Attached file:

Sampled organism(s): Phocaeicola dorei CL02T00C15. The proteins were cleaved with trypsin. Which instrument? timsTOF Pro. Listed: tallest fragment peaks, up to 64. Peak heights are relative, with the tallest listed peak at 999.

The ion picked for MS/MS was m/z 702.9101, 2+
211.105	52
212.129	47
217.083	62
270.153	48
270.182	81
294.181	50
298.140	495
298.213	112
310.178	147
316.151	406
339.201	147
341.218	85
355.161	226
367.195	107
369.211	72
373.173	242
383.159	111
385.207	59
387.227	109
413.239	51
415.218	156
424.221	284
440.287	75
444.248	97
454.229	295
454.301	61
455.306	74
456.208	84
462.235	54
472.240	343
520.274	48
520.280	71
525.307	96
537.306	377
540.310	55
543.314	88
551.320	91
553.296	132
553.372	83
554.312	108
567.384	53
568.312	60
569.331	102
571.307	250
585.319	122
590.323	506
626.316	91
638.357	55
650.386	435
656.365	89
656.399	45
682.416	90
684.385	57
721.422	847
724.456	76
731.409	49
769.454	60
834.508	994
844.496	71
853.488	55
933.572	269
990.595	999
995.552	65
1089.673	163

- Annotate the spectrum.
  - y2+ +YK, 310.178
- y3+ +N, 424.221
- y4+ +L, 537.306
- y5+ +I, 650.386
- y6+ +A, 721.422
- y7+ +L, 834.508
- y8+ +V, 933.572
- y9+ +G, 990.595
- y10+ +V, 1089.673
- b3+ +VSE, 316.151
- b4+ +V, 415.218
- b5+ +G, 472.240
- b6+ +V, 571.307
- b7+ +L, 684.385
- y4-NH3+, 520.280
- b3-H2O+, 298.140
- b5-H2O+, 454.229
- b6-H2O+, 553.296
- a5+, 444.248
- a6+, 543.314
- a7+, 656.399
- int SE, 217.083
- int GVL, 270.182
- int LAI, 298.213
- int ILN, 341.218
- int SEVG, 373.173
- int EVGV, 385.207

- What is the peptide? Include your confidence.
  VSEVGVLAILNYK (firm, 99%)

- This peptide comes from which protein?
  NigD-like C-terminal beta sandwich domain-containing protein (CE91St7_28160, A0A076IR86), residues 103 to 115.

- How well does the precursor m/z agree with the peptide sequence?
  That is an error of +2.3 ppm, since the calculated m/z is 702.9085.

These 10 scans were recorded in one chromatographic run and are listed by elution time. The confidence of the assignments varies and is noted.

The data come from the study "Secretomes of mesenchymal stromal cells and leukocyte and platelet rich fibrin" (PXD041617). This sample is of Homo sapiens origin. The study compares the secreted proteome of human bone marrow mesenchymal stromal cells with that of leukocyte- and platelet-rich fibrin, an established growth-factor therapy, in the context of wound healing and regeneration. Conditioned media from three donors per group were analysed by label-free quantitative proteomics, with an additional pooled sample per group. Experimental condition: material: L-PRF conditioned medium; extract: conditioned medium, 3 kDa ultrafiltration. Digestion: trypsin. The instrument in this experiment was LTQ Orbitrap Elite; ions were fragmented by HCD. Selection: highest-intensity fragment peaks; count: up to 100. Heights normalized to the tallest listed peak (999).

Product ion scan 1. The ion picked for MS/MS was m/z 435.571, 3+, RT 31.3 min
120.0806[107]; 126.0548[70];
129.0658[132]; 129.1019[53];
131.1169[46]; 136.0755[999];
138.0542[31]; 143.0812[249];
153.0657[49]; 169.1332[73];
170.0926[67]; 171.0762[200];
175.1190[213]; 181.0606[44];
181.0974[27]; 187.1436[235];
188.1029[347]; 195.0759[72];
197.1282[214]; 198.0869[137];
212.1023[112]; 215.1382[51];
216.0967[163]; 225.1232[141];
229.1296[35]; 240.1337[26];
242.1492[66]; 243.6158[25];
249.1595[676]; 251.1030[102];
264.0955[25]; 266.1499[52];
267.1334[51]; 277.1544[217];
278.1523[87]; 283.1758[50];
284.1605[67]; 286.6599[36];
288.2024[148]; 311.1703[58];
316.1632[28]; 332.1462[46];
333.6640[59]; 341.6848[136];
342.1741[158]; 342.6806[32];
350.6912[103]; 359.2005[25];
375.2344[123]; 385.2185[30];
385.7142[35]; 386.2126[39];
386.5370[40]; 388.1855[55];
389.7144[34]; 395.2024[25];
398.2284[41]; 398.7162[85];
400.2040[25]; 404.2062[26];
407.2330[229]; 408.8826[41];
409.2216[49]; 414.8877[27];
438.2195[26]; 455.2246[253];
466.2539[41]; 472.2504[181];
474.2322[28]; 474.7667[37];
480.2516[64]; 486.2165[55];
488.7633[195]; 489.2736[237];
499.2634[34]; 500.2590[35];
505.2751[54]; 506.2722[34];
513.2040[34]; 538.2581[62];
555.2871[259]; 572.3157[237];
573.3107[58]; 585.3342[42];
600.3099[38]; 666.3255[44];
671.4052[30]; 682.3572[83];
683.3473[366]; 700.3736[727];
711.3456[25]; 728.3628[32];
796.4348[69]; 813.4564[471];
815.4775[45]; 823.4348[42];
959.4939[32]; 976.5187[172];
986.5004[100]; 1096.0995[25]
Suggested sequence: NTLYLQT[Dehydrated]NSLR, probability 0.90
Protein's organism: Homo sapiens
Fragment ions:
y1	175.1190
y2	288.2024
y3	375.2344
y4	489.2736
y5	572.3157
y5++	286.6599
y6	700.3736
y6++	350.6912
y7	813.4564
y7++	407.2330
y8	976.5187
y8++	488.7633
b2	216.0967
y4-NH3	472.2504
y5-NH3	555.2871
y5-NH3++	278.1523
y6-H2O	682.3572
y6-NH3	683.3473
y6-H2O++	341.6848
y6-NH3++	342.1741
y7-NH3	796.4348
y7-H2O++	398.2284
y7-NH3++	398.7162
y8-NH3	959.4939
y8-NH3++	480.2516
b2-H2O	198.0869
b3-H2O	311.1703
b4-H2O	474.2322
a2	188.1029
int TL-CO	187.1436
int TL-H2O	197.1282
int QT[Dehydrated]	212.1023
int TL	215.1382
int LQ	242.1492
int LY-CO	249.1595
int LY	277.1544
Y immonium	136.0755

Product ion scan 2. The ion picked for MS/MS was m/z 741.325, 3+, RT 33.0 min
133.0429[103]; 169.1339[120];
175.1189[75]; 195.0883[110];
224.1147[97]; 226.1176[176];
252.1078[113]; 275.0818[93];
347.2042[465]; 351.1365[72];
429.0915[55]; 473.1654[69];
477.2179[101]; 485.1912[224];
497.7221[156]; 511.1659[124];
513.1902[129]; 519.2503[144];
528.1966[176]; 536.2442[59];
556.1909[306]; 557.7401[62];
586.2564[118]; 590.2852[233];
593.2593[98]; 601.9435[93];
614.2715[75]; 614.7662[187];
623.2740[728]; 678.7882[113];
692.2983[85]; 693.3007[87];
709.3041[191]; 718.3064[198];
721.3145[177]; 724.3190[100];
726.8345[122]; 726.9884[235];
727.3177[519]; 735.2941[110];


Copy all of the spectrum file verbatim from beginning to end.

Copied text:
Sampled organism(s): Phocaeicola dorei CL02T00C15. The proteins were cleaved with trypsin. Which instrument? timsTOF Pro. Listed: tallest fragment peaks, up to 64. Peak heights are relative, with the tallest listed peak at 999.

The ion picked for MS/MS was m/z 702.9101, 2+
211.105	52
212.129	47
217.083	62
270.153	48
270.182	81
294.181	50
298.140	495
298.213	112
310.178	147
316.151	406
339.201	147
341.218	85
355.161	226
367.195	107
369.211	72
373.173	242
383.159	111
385.207	59
387.227	109
413.239	51
415.218	156
424.221	284
440.287	75
444.248	97
454.229	295
454.301	61
455.306	74
456.208	84
462.235	54
472.240	343
520.274	48
520.280	71
525.307	96
537.306	377
540.310	55
543.314	88
551.320	91
553.296	132
553.372	83
554.312	108
567.384	53
568.312	60
569.331	102
571.307	250
585.319	122
590.323	506
626.316	91
638.357	55
650.386	435
656.365	89
656.399	45
682.416	90
684.385	57
721.422	847
724.456	76
731.409	49
769.454	60
834.508	994
844.496	71
853.488	55
933.572	269
990.595	999
995.552	65
1089.673	163

- Annotate the spectrum.
  - y2+ +YK, 310.178
- y3+ +N, 424.221
- y4+ +L, 537.306
- y5+ +I, 650.386
- y6+ +A, 721.422
- y7+ +L, 834.508
- y8+ +V, 933.572
- y9+ +G, 990.595
- y10+ +V, 1089.673
- b3+ +VSE, 316.151
- b4+ +V, 415.218
- b5+ +G, 472.240
- b6+ +V, 571.307
- b7+ +L, 684.385
- y4-NH3+, 520.280
- b3-H2O+, 298.140
- b5-H2O+, 454.229
- b6-H2O+, 553.296
- a5+, 444.248
- a6+, 543.314
- a7+, 656.399
- int SE, 217.083
- int GVL, 270.182
- int LAI, 298.213
- int ILN, 341.218
- int SEVG, 373.173
- int EVGV, 385.207

- What is the peptide? Include your confidence.
  VSEVGVLAILNYK (firm, 99%)

- This peptide comes from which protein?
  NigD-like C-terminal beta sandwich domain-containing protein (CE91St7_28160, A0A076IR86), residues 103 to 115.

- How well does the precursor m/z agree with the peptide sequence?
  That is an error of +2.3 ppm, since the calculated m/z is 702.9085.

These 10 scans were recorded in one chromatographic run and are listed by elution time. The confidence of the assignments varies and is noted.

The data come from the study "Secretomes of mesenchymal stromal cells and leukocyte and platelet rich fibrin" (PXD041617). This sample is of Homo sapiens origin. The study compares the secreted proteome of human bone marrow mesenchymal stromal cells with that of leukocyte- and platelet-rich fibrin, an established growth-factor therapy, in the context of wound healing and regeneration. Conditioned media from three donors per group were analysed by label-free quantitative proteomics, with an additional pooled sample per group. Experimental condition: material: L-PRF conditioned medium; extract: conditioned medium, 3 kDa ultrafiltration. Digestion: trypsin. The instrument in this experiment was LTQ Orbitrap Elite; ions were fragmented by HCD. Selection: highest-intensity fragment peaks; count: up to 100. Heights normalized to the tallest listed peak (999).

Product ion scan 1. The ion picked for MS/MS was m/z 435.571, 3+, RT 31.3 min
120.0806[107]; 126.0548[70];
129.0658[132]; 129.1019[53];
131.1169[46]; 136.0755[999];
138.0542[31]; 143.0812[249];
153.0657[49]; 169.1332[73];
170.0926[67]; 171.0762[200];
175.1190[213]; 181.0606[44];
181.0974[27]; 187.1436[235];
188.1029[347]; 195.0759[72];
197.1282[214]; 198.0869[137];
212.1023[112]; 215.1382[51];
216.0967[163]; 225.1232[141];
229.1296[35]; 240.1337[26];
242.1492[66]; 243.6158[25];
249.1595[676]; 251.1030[102];
264.0955[25]; 266.1499[52];
267.1334[51]; 277.1544[217];
278.1523[87]; 283.1758[50];
284.1605[67]; 286.6599[36];
288.2024[148]; 311.1703[58];
316.1632[28]; 332.1462[46];
333.6640[59]; 341.6848[136];
342.1741[158]; 342.6806[32];
350.6912[103]; 359.2005[25];
375.2344[123]; 385.2185[30];
385.7142[35]; 386.2126[39];
386.5370[40]; 388.1855[55];
389.7144[34]; 395.2024[25];
398.2284[41]; 398.7162[85];
400.2040[25]; 404.2062[26];
407.2330[229]; 408.8826[41];
409.2216[49]; 414.8877[27];
438.2195[26]; 455.2246[253];
466.2539[41]; 472.2504[181];
474.2322[28]; 474.7667[37];
480.2516[64]; 486.2165[55];
488.7633[195]; 489.2736[237];
499.2634[34]; 500.2590[35];
505.2751[54]; 506.2722[34];
513.2040[34]; 538.2581[62];
555.2871[259]; 572.3157[237];
573.3107[58]; 585.3342[42];
600.3099[38]; 666.3255[44];
671.4052[30]; 682.3572[83];
683.3473[366]; 700.3736[727];
711.3456[25]; 728.3628[32];
796.4348[69]; 813.4564[471];
815.4775[45]; 823.4348[42];
959.4939[32]; 976.5187[172];
986.5004[100]; 1096.0995[25]
Suggested sequence: NTLYLQT[Dehydrated]NSLR, probability 0.90
Protein's organism: Homo sapiens
Fragment ions:
y1	175.1190
y2	288.2024
y3	375.2344
y4	489.2736
y5	572.3157
y5++	286.6599
y6	700.3736
y6++	350.6912
y7	813.4564
y7++	407.2330
y8	976.5187
y8++	488.7633
b2	216.0967
y4-NH3	472.2504
y5-NH3	555.2871
y5-NH3++	278.1523
y6-H2O	682.3572
y6-NH3	683.3473
y6-H2O++	341.6848
y6-NH3++	342.1741
y7-NH3	796.4348
y7-H2O++	398.2284
y7-NH3++	398.7162
y8-NH3	959.4939
y8-NH3++	480.2516
b2-H2O	198.0869
b3-H2O	311.1703
b4-H2O	474.2322
a2	188.1029
int TL-CO	187.1436
int TL-H2O	197.1282
int QT[Dehydrated]	212.1023
int TL	215.1382
int LQ	242.1492
int LY-CO	249.1595
int LY	277.1544
Y immonium	136.0755

Product ion scan 2. The ion picked for MS/MS was m/z 741.325, 3+, RT 33.0 min
133.0429[103]; 169.1339[120];
175.1189[75]; 195.0883[110];
224.1147[97]; 226.1176[176];
252.1078[113]; 275.0818[93];
347.2042[465]; 351.1365[72];
429.0915[55]; 473.1654[69];
477.2179[101]; 485.1912[224];
497.7221[156]; 511.1659[124];
513.1902[129]; 519.2503[144];
528.1966[176]; 536.2442[59];
556.1909[306]; 557.7401[62];
586.2564[118]; 590.2852[233];
593.2593[98]; 601.9435[93];
614.2715[75]; 614.7662[187];
623.2740[728]; 678.7882[113];
692.2983[85]; 693.3007[87];
709.3041[191]; 718.3064[198];
721.3145[177]; 724.3190[100];
726.8345[122]; 726.9884[235];
727.3177[519]; 735.2941[110];